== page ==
As was widely expected, the new Prime Minister, Liz Truss, has opted for an energy price freeze. It caps the price for the typical energy consumer at £2500 for a unit of energy for two years. But this still represents a sharp increase compared to the previous price cap and the year before. Roughly speaking, it’s double the price of a year earlier and is 56% higher than the April 2022 price cap. But it would have been a 98% rise without the price freeze. It also avoids what may have been an increase to £5000 in January 2023 as the price cap process was recently switched from quarterly to monthly assessments.
Moreover, the government’s price freeze includes small businesses – unlike the furlough scheme – though limited to six months and starting later for administrative reasons involved in identifying qualifying firms.
Counting the cost
But it comes at a cost to taxpayers of around £150 billion, depending on how wholesale gas prices behave over the two years (compared with £80bn spent on the furlough scheme though it did not include small businesses).
It could be well above that figure, depending on the difference between the cap and the wholesale price that the government is committed to not passing on to consumers. Therefore, the government is exposed to the risk of an unquantifiable liability because of the price guarantee.
Implicitly the government has taken a position on a fixed price relative to a market price and faces a margin call whenever they diverge – without any get-out clause or explicit limit on the upside exposure. This uncovered position is sometimes called a ‘naked short’ in market jargon. Effectively, the authorities have said that, if the market price were to rise above the cap of £2500, they would not charge consumers a percentage or ratio of the increase or indeed cap their risk.
Into the unknown?
On the one hand, the good news is that there are signs that the wholesale price of gas appears to be coming off the high it reached before the cap was put in place. On the other hand, the winter has not yet started, and who knows how the war in Ukraine will proceed? We will not know the total cost of the price freeze until the scheme ends.
Moreover, unlike the EU, which has placed a windfall tax on energy firms of €140 billion, the incoming administration of Liz Truss has ruled out any windfall tax, which means the total cost of this rescue will be borne entirely by future taxpayers.
Admittedly, this may be because it might have taken time and been rather messy to implement; nevertheless, it’s in stark contrast to what other European countries are doing.
Understanding the links
At this point, it may be worth pointing out that the link between gas and electricity costs in the UK is purely a function of how the UK prices its energy supplied to consumers. The UK produces roughly half of the gas it consumes and almost all its electricity. Indeed, recent figures show that the UK sometimes exports electricity to other countries that it’s linked to via an underwater grid.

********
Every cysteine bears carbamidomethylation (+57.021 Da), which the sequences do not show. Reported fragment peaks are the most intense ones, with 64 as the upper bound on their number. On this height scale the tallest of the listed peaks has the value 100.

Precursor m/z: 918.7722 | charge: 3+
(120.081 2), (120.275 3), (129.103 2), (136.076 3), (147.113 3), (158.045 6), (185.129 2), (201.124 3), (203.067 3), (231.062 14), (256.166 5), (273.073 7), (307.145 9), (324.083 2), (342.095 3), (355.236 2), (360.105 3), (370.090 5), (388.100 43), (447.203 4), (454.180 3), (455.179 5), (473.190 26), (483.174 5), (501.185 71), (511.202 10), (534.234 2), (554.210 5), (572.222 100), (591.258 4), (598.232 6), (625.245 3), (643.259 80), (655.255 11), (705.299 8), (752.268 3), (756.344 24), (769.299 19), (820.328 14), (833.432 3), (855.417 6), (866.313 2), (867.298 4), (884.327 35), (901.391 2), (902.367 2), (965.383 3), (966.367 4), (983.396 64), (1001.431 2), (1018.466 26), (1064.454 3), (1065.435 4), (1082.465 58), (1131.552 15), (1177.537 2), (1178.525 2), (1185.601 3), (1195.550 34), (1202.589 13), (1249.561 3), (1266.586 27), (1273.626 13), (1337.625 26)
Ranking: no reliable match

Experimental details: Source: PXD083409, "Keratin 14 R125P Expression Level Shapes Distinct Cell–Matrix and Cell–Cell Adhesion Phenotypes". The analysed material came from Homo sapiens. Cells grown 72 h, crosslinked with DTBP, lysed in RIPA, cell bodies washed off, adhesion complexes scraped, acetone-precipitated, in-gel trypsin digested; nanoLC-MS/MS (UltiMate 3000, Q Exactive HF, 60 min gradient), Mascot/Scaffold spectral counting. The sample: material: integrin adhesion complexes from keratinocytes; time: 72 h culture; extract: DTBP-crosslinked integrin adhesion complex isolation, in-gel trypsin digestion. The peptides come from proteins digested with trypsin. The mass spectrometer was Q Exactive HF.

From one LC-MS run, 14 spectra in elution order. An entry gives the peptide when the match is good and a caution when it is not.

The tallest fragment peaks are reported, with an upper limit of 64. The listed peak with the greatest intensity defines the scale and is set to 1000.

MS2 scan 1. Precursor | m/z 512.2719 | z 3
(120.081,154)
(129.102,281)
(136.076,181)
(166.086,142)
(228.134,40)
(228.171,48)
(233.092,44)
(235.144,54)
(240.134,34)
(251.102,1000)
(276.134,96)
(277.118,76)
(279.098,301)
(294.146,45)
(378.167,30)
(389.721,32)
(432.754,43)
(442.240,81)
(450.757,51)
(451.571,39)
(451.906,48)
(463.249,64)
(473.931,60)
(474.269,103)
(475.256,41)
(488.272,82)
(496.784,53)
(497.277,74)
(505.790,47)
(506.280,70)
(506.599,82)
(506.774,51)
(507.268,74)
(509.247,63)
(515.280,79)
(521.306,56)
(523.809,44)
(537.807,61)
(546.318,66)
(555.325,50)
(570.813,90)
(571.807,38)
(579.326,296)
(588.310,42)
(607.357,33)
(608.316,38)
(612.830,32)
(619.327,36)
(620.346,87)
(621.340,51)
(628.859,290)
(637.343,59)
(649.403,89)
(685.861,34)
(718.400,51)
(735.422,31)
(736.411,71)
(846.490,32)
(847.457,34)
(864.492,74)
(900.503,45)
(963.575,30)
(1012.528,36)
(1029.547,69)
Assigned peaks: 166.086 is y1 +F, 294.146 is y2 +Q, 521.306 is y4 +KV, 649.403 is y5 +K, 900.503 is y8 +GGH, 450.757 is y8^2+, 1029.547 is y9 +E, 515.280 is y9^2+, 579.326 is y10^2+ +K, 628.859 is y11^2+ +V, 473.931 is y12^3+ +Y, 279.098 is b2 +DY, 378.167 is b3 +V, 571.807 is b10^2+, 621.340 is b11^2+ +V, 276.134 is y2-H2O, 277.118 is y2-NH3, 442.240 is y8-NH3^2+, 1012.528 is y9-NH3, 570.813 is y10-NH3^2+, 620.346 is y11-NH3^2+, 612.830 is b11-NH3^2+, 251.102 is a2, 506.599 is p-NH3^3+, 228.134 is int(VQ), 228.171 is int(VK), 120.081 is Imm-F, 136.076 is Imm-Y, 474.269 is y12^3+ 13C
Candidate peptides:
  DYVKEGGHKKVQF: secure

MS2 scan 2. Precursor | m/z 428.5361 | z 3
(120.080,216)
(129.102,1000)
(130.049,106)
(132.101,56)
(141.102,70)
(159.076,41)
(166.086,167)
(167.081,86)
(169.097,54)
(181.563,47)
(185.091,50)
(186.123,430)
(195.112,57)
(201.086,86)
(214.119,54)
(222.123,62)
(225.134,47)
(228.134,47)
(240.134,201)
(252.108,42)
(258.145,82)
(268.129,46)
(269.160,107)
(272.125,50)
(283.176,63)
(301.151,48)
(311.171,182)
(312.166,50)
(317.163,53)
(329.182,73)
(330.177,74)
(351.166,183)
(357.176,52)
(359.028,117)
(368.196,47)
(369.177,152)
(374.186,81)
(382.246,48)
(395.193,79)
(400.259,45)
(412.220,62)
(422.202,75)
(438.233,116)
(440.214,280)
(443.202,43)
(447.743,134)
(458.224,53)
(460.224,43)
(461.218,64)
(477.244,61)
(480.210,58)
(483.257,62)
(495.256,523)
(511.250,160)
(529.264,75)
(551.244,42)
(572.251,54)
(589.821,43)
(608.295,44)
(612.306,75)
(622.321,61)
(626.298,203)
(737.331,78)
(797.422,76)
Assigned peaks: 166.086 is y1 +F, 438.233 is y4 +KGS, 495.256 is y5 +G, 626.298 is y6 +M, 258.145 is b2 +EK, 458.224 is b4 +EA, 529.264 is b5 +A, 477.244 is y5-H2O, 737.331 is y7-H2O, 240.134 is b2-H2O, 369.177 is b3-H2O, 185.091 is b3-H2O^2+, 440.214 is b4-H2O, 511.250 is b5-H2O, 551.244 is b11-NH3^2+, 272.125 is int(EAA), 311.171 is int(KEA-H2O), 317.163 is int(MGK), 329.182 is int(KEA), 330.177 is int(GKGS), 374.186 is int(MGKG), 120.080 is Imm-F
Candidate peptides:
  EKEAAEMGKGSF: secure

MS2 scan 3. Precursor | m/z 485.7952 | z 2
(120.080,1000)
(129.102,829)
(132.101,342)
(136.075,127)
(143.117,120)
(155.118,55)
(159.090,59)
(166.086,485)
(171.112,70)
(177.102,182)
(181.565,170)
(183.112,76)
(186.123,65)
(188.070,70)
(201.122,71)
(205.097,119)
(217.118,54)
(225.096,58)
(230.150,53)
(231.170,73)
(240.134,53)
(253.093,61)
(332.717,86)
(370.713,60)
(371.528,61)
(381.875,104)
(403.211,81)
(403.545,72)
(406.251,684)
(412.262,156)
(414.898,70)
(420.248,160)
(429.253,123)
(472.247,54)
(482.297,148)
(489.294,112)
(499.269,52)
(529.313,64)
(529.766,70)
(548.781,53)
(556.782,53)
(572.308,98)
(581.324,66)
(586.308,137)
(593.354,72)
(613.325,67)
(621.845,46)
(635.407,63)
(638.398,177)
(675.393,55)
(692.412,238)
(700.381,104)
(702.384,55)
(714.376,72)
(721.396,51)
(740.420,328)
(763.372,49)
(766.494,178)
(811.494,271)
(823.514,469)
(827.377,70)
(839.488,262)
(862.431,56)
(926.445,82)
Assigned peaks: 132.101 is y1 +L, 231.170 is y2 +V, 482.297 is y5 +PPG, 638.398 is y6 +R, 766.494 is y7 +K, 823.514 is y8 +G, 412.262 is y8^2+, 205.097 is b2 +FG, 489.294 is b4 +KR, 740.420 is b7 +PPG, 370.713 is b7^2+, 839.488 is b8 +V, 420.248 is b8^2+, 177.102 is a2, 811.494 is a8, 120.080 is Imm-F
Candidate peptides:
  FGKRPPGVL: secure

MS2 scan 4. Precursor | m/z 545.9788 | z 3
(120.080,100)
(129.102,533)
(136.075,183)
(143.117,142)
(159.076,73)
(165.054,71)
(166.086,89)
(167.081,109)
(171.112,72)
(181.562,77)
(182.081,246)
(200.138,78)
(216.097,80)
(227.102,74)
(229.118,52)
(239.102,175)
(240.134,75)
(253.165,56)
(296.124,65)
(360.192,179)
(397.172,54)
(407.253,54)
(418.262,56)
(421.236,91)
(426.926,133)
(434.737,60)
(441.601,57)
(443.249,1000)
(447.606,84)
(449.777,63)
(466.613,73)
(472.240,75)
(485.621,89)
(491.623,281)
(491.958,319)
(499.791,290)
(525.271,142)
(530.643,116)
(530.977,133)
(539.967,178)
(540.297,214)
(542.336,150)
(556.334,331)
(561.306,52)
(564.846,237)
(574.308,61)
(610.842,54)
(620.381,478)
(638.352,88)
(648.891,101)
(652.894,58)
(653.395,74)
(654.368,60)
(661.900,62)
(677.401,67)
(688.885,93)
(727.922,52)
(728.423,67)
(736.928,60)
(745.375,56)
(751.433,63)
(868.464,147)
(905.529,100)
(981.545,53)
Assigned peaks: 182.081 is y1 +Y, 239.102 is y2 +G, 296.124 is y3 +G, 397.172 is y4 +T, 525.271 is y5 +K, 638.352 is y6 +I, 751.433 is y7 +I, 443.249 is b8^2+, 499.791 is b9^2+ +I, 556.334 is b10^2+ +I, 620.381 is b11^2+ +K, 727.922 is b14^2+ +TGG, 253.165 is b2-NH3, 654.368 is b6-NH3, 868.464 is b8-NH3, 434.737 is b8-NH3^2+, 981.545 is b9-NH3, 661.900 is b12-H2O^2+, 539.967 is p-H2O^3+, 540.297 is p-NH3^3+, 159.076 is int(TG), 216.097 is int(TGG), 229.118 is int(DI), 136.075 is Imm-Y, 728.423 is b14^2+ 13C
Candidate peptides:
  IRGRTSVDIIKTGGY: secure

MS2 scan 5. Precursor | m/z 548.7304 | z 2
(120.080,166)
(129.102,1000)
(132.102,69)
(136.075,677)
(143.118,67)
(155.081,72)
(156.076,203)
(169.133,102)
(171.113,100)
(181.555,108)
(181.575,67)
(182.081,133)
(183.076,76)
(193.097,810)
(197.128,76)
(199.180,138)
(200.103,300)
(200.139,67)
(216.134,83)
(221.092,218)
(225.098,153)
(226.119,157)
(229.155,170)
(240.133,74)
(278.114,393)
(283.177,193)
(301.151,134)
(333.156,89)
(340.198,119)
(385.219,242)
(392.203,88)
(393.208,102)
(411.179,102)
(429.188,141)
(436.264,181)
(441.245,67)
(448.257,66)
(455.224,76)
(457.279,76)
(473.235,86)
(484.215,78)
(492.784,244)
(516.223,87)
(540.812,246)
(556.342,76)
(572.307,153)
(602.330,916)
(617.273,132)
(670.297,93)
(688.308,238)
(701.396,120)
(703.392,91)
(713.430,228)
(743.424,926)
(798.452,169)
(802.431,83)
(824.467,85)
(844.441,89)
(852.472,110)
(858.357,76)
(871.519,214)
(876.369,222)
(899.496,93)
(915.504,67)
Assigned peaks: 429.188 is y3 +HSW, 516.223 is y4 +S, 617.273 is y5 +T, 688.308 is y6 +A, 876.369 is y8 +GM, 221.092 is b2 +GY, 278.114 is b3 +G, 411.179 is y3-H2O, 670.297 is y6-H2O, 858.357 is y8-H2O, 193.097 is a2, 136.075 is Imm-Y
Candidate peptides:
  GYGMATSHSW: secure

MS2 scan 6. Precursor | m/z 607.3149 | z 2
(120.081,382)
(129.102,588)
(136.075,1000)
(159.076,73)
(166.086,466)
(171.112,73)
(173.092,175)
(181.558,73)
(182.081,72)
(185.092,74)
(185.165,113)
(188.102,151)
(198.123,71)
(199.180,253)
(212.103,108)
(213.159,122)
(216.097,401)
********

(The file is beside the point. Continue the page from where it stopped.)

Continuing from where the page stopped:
But the pricing structure for providing energy to consumers in the UK has been configured so that the price of gas and electricity are linked, which means that any marginal pricing for gas also impacts the cost of electricity. Delinking the two would go some way towards reducing the energy price facing UK consumers, but at this moment, there’s little chance of this happening. Essentially, there is a redistribution from energy-consuming households and industry to electricity suppliers and gas producers.
Although the world produces more than enough gas for its needs, Europe has been dependent on Russian gas and, therefore, with that being withheld, is facing a shortage. But subsiding energy prices by underpricing it relative to the market price and it’s supply, simply runs the risk of underpinning demand and could result in chronic shortages, blackouts, and rationing.
In other words, given that help is required and necessary this winter, some level of European-wide cooperation on support measures is needed.
Of course, this is taxpayer exposure and means that those benefiting from the price cap will eventually have to pay for it.
This reflects one of the points that the Institute for Fiscal Studies has made about the cap, which is that it will support some that can afford to pay for it, yet all taxpayers will have to contribute, even those who need the price help the least. As shown in chart 2, it is accurate that in cash terms, those on higher incomes gain the most and need the least support. Yet, the chart also shows that, as a percentage of income, those who have received the most help are the ones with the lowest income.
But still, it could have been done in another way, just as during the pandemic. Why not just directly give money to businesses and to those who require help with energy? For example, increasing universal benefits to those that receive it. You could give each household on means-tested benefits £3500 or £6000, and £2500 to everyone else, or not give anything to anyone else as they are not on means-tested benefits. For business, the support could be open to those applying for the scheme, and so long as you are registered as a small business, you will be eligible for it with the necessary checks.
Perhaps this list is the reason for not going down this route; it’s simply too complicated and would take too long, and therefore it’s just not a practical or sensible short-term solution. Or perhaps there’s another explanation.
Although this is ‘big’ government rather than ‘small’ government, it’s more Keynesian than Milton Friedman; it is more politically Labour than Conservative, but that’s politics for you!!